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Buried For Decades, These Roman Coins Might Identify Forgotten Victims Of The Holocaust

This February, homeowners in Keszthely, Hungary were working on renovations when they stumbled on a potentially historic find.

While digging a hole in their cellar, the building owners discovered five sealed glass jars containing 2,800 gold and silver coins, many of them dating back to the Roman Empire. The question of to whom the coins belonged is likely part of a larger historic puzzle: Who, exactly, were the approximately 565,000 Hungarian Jews murdered in the Holocaust?

Keszthely, 120 miles southwest of Budapest, was the site of a Jewish ghetto beginning in May of 1944. Because the coins were buried and the house was part of the ghetto, historians believe the original owners to be among the Hungarian Jews to die in the Shoah, most of whom were killed at Auschwitz. Many of that number were never identified, and the project to name the deceased has been a major undertaking, led primarily by Yad Vashem and Holocaust historian and survivor Serge Klarsfeld. One of the reasons that Hungarian Holocaust victims have proved particularly hard to identify is the fact that the names of Hungary’s Jews were not registered during their deportation.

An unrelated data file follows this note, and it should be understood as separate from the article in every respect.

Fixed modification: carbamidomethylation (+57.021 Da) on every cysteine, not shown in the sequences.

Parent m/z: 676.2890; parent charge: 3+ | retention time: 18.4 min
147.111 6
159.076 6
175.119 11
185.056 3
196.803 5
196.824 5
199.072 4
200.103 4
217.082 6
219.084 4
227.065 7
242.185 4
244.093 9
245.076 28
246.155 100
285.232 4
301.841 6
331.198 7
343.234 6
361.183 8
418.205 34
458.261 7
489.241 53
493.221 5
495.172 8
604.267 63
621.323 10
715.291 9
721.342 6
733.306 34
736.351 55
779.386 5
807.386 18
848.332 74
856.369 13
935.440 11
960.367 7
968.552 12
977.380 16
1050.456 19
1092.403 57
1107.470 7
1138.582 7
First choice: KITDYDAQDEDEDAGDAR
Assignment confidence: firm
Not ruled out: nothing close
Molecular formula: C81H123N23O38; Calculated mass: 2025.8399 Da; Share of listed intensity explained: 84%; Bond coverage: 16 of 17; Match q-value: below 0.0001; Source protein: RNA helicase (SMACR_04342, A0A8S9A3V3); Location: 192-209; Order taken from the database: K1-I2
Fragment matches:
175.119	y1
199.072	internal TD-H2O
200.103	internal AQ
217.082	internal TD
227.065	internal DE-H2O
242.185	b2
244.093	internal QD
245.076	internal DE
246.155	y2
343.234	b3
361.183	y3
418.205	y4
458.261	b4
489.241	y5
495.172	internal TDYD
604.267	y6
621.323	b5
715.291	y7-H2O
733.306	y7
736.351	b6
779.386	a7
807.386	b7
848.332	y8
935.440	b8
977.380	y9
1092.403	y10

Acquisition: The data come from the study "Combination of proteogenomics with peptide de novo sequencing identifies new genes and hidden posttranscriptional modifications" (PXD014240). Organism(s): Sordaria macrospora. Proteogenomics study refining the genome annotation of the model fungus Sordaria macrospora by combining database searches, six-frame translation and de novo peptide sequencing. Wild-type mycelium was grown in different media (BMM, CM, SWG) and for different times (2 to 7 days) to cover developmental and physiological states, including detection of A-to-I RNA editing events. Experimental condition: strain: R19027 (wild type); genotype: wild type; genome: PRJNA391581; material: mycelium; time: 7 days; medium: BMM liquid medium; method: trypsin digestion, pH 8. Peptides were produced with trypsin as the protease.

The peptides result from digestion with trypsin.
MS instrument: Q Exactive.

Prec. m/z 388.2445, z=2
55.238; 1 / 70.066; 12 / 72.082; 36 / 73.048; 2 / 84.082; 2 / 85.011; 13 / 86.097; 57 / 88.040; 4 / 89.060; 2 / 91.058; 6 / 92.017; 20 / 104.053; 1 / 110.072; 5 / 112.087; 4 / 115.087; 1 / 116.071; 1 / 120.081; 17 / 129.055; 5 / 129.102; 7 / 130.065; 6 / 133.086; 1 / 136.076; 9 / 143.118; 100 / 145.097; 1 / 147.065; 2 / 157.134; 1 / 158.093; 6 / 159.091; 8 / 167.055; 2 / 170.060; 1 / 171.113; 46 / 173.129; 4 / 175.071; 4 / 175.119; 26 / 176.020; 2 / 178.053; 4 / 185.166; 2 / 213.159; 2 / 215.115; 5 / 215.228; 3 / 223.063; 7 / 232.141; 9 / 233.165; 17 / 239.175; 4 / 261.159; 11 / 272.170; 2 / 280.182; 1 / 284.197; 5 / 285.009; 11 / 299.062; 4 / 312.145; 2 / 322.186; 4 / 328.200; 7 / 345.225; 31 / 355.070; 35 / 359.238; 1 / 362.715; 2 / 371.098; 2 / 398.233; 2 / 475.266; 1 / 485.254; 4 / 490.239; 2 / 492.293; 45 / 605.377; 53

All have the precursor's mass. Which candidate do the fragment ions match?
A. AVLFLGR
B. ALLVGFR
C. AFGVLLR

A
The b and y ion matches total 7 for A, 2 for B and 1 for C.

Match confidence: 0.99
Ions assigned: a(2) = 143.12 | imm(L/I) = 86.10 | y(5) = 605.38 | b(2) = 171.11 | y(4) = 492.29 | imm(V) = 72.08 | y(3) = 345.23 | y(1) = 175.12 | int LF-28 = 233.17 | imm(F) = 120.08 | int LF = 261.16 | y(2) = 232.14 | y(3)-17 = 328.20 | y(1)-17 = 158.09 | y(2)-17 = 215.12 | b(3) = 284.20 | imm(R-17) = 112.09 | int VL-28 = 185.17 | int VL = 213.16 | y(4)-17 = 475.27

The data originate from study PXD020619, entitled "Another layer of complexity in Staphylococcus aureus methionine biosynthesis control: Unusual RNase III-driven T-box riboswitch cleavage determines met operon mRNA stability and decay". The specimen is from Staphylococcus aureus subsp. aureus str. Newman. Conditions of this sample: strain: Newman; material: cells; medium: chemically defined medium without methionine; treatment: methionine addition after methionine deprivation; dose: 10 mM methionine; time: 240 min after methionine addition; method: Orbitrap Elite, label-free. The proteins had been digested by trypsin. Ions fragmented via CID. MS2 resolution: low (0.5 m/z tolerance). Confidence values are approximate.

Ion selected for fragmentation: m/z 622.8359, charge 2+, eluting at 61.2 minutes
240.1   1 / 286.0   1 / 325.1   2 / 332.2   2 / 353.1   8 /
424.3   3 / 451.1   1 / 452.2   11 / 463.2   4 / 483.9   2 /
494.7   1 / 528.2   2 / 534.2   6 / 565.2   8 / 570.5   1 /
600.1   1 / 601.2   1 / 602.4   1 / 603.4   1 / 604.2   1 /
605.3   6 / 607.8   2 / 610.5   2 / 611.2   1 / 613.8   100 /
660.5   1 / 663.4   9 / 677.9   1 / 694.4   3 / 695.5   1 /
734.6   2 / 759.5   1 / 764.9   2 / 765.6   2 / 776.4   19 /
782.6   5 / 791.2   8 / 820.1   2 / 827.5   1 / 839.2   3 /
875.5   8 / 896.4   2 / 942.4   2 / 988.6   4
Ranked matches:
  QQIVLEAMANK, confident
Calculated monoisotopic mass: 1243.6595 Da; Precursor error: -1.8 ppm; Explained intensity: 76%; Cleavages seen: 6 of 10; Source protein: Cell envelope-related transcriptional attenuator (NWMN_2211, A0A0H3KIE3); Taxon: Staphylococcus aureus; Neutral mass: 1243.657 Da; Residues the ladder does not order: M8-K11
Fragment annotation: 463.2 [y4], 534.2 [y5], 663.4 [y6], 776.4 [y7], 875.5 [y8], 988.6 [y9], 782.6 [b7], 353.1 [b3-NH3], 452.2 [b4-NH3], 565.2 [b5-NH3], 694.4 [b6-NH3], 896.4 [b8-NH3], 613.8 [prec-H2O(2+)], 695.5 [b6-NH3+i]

The Agence France-Presse reports that after finding the coins the homeowners, who requested anonymity, presented them to the Balatoni Museum in Keszthely — where the collection is currently on display — in the hopes of returning them to their owner. The coins have yet to be valued, but Balint Havasi, director of the museum, told the AFP that the collection is “unique” for its “geographic spread, time period – from antiquity to 20th century – and [its] large volume.”

As Ferenc Redo, an archaeologist and coin expert, told the AFP, nearly half the coins originated in Pannonia, a first century province of the Roman Empire located in modern-day Western Hungary. Most of the rest are antique coins, originating in pre- and post-revolutionary France, Imperial and Soviet Russia, British-colonized India and various countries in Africa, Asia and South America.

Alongside the coins found in the jars was jewelry that, judging by engravings, appears to have belonged to the Pollak family, who were prominent Jewish traders in Keszthely before the outbreak of World War II.

The Balatoni Museum told AFP that it plans to digitize the coin collection and is enlisting the aid of archivists and historians to research the Pollak family in the hopes of finding an heir. If they fail to find a descendant of the Pollaks, suspected to have owned the coin collection as well as the jewelry, the find will revert to ownership by the state.

Gabor Rejto, head of the EMIH Unified Hungarian Jewish Congregation in Keszthely, told the AFP that the coins present yet another unknown in the often murky history of Hungary’s murdered Jewry.

“The discovery shows how there are still many unanswered questions about the Holocaust in Hungary,” Rejto said.

PJ Grisar is the Forward’s culture fellow. He can be reached at [email protected]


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